Information for Patients
What is sepsis?
Sepsis is your body's overactive and extreme response to an infection. Sepsis is a life-threatening medical emergency. Without quick treatment, it can lead to tissue damage, organ failure, and even death.
What causes sepsis?
Sepsis happens when an infection you already have triggers a chain reaction throughout your body. Bacterial infections are the most common cause, but other types of infections can also cause it.
The infections are often in the lungs, stomach, kidneys, or bladder. It's possible for sepsis to begin with a small cut that gets infected or with an infection that develops after surgery. Sometimes, sepsis can occur in people who didn't even know that they had an infection.
Who is at risk for sepsis?
Anyone with an infection could get sepsis. But certain people are at higher risk:
- Adults 65 or older
- People with chronic conditions, such as diabetes, lung disease, cancer, and kidney disease
- People with weakened immune systems
- Pregnant women
- Children younger than one
What are the symptoms of sepsis?
Sepsis can cause one or more of these symptoms:
- Rapid breathing and heart rate
- Shortness of breath
- Confusion or disorientation
- Extreme pain or discomfort
- Fever, shivering, or feeling very cold
- Clammy or sweaty skin
It's important to get medical care right away if you think you might have sepsis or if your infection is not getting better or is getting worse.
What other problems can sepsis cause?
Severe cases of sepsis can lead to septic shock, where your blood pressure drops to a dangerous level and multiple organs can fail.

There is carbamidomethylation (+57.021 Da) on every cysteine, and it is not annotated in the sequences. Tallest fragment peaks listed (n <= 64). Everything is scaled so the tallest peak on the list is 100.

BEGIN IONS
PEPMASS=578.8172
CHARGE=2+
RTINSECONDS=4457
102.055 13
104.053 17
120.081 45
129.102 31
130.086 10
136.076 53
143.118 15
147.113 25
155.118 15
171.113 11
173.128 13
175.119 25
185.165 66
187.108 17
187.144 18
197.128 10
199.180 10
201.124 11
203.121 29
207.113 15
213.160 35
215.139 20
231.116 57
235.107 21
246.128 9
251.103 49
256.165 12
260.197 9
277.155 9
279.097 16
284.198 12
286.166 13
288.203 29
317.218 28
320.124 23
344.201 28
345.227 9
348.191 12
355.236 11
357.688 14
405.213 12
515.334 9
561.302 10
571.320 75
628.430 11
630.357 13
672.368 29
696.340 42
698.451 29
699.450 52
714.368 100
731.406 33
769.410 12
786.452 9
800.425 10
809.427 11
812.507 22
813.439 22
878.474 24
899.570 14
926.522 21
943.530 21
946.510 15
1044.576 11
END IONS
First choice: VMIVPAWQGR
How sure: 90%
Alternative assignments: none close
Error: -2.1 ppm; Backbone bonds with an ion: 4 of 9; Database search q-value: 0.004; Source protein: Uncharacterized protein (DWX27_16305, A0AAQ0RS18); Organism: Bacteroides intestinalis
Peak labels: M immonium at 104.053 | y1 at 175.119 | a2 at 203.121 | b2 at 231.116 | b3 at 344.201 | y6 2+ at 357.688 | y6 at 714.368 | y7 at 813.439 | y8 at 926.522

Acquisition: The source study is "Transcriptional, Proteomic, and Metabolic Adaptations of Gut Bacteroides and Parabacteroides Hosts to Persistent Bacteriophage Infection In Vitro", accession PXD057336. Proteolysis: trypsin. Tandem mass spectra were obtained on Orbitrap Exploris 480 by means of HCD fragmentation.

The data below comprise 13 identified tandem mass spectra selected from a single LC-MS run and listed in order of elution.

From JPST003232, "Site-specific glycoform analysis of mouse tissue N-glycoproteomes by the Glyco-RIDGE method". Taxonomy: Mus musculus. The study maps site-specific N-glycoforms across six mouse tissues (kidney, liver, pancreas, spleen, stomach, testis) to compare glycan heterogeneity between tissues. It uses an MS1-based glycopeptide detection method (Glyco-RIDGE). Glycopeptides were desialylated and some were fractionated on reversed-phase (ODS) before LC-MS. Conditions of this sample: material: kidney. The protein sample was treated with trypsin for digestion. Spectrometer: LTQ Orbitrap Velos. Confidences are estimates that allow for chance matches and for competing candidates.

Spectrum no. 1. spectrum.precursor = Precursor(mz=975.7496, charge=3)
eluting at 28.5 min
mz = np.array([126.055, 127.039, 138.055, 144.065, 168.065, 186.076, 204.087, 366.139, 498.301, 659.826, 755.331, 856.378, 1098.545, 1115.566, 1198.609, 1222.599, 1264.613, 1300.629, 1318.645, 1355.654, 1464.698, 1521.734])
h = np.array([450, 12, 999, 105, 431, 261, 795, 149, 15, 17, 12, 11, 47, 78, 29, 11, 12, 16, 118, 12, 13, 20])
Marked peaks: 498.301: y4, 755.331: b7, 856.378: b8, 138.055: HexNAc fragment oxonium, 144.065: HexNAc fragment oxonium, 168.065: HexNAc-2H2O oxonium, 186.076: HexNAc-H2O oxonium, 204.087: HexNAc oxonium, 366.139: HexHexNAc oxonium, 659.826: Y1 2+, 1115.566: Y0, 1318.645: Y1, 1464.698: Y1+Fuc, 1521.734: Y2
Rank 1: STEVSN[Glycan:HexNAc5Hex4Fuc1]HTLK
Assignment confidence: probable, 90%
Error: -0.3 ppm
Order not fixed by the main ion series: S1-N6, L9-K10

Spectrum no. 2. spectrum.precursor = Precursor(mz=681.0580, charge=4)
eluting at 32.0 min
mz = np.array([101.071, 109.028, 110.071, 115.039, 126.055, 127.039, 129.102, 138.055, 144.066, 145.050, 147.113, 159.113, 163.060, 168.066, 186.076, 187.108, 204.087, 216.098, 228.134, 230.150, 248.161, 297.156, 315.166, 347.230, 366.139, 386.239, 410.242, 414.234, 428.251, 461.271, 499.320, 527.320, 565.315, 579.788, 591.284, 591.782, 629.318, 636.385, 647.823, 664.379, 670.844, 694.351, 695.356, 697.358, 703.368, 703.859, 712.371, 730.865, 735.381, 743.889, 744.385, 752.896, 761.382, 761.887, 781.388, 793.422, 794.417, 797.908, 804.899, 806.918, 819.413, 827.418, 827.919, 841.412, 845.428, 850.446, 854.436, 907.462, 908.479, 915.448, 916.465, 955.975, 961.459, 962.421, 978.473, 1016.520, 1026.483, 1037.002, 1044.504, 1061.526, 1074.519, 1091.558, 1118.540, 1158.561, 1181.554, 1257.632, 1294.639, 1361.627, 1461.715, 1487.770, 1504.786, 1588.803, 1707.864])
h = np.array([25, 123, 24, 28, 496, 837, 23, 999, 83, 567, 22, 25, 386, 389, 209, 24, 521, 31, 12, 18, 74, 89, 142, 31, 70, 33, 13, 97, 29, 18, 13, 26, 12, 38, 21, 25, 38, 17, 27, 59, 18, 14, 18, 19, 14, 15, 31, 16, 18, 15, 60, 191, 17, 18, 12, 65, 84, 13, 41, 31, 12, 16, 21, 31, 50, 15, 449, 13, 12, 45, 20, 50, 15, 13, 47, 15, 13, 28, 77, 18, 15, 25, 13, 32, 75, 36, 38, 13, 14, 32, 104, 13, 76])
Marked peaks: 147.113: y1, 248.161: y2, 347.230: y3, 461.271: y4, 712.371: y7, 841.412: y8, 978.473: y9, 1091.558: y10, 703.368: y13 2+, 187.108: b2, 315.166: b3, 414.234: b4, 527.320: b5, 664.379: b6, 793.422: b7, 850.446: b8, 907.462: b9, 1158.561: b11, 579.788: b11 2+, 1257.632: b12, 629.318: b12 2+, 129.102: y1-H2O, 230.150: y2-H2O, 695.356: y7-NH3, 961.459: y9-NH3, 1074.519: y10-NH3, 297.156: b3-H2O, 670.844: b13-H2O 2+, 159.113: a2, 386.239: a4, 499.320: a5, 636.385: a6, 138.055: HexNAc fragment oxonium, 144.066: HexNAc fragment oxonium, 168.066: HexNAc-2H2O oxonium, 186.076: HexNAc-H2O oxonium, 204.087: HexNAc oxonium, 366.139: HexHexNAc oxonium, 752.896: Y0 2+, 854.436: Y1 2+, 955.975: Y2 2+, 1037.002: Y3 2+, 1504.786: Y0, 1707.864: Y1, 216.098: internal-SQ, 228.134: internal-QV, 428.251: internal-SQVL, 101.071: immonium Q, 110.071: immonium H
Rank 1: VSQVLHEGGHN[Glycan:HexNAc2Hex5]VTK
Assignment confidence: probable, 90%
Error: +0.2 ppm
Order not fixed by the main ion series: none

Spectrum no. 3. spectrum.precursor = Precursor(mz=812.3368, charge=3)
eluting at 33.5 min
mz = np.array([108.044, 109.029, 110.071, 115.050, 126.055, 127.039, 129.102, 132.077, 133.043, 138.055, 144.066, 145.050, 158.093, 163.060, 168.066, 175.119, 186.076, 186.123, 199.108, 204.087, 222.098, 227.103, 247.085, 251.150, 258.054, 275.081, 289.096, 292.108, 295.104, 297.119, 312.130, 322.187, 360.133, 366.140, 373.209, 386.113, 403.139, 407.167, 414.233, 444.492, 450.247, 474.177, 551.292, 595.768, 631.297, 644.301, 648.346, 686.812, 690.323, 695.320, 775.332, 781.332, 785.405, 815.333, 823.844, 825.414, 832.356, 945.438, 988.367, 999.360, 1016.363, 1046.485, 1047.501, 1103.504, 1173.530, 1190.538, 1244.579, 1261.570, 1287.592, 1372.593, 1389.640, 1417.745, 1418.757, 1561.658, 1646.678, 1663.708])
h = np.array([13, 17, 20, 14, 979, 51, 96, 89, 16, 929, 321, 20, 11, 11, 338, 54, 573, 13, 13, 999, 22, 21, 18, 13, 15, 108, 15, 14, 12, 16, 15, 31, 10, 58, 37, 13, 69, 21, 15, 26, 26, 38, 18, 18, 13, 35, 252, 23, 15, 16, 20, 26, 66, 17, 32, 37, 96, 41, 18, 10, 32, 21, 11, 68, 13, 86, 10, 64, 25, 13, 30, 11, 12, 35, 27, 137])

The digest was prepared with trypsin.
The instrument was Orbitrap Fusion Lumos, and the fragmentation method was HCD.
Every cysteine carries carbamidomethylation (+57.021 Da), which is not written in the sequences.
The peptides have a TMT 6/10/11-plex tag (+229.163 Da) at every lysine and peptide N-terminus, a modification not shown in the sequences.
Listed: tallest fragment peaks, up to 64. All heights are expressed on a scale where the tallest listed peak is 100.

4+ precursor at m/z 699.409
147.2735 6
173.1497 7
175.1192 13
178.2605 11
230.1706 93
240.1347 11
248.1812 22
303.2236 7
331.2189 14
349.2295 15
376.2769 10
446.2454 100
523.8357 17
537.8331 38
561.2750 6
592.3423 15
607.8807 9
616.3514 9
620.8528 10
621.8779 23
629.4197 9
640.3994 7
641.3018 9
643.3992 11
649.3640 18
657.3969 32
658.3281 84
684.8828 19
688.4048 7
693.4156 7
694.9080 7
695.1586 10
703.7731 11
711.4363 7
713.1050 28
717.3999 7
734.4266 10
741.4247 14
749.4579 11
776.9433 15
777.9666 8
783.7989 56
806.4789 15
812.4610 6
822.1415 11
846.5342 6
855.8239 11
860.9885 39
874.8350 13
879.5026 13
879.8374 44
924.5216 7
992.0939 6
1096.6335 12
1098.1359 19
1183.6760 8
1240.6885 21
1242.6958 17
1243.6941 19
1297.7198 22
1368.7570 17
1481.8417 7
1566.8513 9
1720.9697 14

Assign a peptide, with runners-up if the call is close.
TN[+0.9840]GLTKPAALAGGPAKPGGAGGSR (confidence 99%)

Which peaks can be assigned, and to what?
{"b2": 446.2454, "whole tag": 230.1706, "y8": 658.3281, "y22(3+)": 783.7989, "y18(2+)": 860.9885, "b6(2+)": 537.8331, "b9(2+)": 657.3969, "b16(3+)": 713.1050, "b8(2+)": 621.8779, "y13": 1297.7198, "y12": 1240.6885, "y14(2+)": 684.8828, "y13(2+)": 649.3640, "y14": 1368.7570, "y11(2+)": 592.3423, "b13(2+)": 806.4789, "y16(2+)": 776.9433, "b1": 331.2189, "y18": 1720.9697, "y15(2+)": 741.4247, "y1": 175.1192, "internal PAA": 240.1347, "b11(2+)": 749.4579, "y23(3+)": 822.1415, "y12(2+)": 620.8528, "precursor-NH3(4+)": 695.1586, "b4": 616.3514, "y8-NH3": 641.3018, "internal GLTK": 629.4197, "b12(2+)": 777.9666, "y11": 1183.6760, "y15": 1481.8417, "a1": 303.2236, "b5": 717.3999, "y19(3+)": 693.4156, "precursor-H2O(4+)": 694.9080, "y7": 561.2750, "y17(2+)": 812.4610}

How is sepsis diagnosed?
Your health care provider may use many tools to make a diagnosis:
- A medical history, which includes asking about your symptoms
- A physical exam, including checking vital signs (your temperature, blood pressure, heart rate, and breathing)
- Lab tests that check for signs of infection or organ damage
- Imaging tests such as an x-ray or a CT scan to find the location of the infection
Many of the signs and symptoms of sepsis can also be caused by other medical conditions. This may make sepsis hard to diagnose in its early stages.
What are the treatments for sepsis?
It is very important to get treatment right away. Treatment usually includes:
- Maintaining blood flow to organs. This may involve getting oxygen and intravenous (IV) fluids.
- Treating the source of the infection
- If needed, medicines to increase blood pressure
In serious cases, you might need kidney dialysis or a breathing tube. Some people need surgery to remove tissue damaged by the infection.
Can sepsis be prevented?
To prevent sepsis, you should try to prevent getting an infection:
- Take good care of any chronic health conditions that you have
- Get recommended vaccines
- Practice good hygiene, such as handwashing
- Keep cuts clean and covered until healed
NIH: National Institute of General Medical SciencesCenters for Disease Control and Prevention
General Equivalence Map Definitions
The ICD-9 and ICD-10 GEMs are used to facilitate linking between the diagnosis codes in ICD-9-CM and the new ICD-10-CM code set. The GEMs are the raw material from which providers, health information vendors and payers can derive specific applied mappings to meet their needs.
- Approximate Flag - The approximate flag is on, indicating that the relationship between the code in the source system and the code in the target system is an approximate equivalent.
- No Map Flag - The no map flag indicates that a code in the source system is not linked to any code in the target system.
- Combination Flag - The combination flag indicates that more than one code in the target system is required to satisfy the full equivalent meaning of a code in the source system.